Mortal obsession

Above all else, it was Pakistan’s obsession with Kashmir that led to the collapse of the NSA-level talks between Delhi and Islamabad. The talks were meant to focus on terror—as agreed in Ufa, Russia, at a meeting between prime ministers Narendra Modi and Nawaz Sharif—but Pakistan wanted to bring the focus onto the Kashmir issue. This fatal obsession of Pakistan with the ‘K’ word is at the heart of the Indo-Pak rivalry and will be so for the foreseeable future. Every time there is an Indian initiative for peace between the two countries, the Pakistani ‘deep state’ (the military and intelligence agencies) bring up the Kashmir issue and place hurdles in the process. There are many reasons why Pakistan’s army wishes to continue its confrontation with India. It gives the army its exalted status of ‘guardians of the nation’ against an aggressive India, which in turn gives it a primary role in national security and foreign policy issues, and thus the lion’s share of the country’s budget is allocated to the army, allowing its members to enjoy an imperial lifestyle and have the best possible military toys for its boys.

But how this came about is worth recapitulating. At partition, two issues led to the current primacy of the Pakistani military establishment. One was an inequitable distribution of military equipment vis-à-vis the post-independence Indian Army, and the other was the accession of Jammu and Kashmir to India, following a Pakistan-led invasion of J&K, that fell short of the capture of Kashmir’s valley in October 1947. India took the matter to the UN, and the UN resolution that followed (of 13th August 1948), has become an article of faith for the Pakistanis, even though it doesn’t quite favour Kashmir’s union with Pakistan. Instead, it calls for Pakistan’s complete withdrawal from J&K before a plebiscite. Despite that Kashmir has remained Pakistan’s dominant military ambition. Pakistan did once again attempt to re-enact the invasion of 1947 by a two-part military operation in 1965, when Pakistan’s ruler General Ayub Khan was encouraged by his young and ambitious foreign minister Zulfikar Bhutto to create an Algeria-like uprising in the Kashmir valley. This eventually led to another Indo-Pak war in 1965 that ended in a stalemate, but Pakistan claims it as a victory.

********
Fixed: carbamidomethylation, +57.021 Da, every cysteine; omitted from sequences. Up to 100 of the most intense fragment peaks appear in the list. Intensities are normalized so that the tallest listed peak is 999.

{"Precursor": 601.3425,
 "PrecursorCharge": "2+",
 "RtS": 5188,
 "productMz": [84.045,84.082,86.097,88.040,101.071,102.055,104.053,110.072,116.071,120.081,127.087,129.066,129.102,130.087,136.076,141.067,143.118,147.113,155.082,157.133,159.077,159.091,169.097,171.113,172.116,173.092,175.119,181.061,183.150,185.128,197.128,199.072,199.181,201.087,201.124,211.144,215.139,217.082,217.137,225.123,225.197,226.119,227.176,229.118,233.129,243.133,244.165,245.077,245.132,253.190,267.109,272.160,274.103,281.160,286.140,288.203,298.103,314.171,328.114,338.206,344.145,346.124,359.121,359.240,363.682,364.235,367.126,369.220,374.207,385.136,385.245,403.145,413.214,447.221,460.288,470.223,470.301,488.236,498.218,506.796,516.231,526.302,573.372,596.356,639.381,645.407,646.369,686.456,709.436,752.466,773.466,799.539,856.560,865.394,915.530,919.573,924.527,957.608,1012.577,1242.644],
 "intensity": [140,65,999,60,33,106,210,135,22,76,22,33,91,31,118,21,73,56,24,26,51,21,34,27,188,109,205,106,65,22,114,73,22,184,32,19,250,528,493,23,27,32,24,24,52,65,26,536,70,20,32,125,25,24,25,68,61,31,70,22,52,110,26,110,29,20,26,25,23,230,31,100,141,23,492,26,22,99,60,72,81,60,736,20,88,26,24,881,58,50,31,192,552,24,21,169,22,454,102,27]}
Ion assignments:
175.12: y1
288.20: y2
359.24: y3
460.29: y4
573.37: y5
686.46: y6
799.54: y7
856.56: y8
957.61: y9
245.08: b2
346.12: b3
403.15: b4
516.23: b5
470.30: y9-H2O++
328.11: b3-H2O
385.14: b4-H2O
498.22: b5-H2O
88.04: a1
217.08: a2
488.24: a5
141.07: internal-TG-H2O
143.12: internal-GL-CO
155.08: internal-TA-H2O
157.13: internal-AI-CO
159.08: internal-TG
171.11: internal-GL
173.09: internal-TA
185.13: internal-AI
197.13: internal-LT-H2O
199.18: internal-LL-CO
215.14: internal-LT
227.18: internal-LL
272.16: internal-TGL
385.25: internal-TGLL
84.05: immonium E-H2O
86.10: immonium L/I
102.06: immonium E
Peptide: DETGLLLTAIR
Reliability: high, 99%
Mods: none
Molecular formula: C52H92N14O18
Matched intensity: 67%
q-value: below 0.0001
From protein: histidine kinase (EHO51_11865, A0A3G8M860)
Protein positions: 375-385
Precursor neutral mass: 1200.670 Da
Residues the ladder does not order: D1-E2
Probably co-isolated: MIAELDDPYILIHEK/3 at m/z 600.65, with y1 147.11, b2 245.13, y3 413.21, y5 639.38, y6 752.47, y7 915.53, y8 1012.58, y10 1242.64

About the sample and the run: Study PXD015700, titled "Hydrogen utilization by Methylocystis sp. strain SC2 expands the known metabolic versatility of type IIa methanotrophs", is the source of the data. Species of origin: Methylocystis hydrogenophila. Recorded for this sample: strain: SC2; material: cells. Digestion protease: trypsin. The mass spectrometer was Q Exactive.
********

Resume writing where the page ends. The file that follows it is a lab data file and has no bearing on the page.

And, their humiliation in the 1971 war has led to a determination in the Pakistan army, to ‘do a Bangladesh on India’. Thus, in the 1980s, General Zia initiated the doctrine of ‘bleeding India by a thousand cuts’. For this, he used Afghan war hardened jihadis and pushed them into J&K to support a brewing political rebellion. For Pakistan’s army now defeat will come only when it can no longer resist India and, therefore, it cannot and will not accept a solution over Kashmir, whatever the illusions of political leaders in India and abroad.

It thus keeps up tension on the LoC, as a military-diplomatic tool to draw international attention to the Kashmir issue. And, successive generations of Pakistani politicians continue to promise the people of Pakistan that the process of their nation-building would truly begin in all earnestness when the Kashmir valley in particular becomes a part of Pakistan. Even the parts of J&K which are with Pakistan are yet to be fully integrated into Pakistan. This, they say, would happen when Pakistan gets the valley, as explained in great detail by Christopher Snedden in his book Kashmir: The Unwritten History.

Pakistan uses PoK to host and launch all the jihadi groups into the Kashmir valley and India. The JKLF, Hizbul Mujahideen and now the LeT were all set up and used for this purpose. And, since 1994, hardliners in the Hurriyat became the voice of these groups in the valley. Thus, the repeated Pakistani demands to formally engage with the Hurriyat is a ploy to confer on it legitimacy that would give it a formal stake in the Kashmir valley and undo the Shimla agreement that restricts engagements over Kashmir to Delhi and Pakistan.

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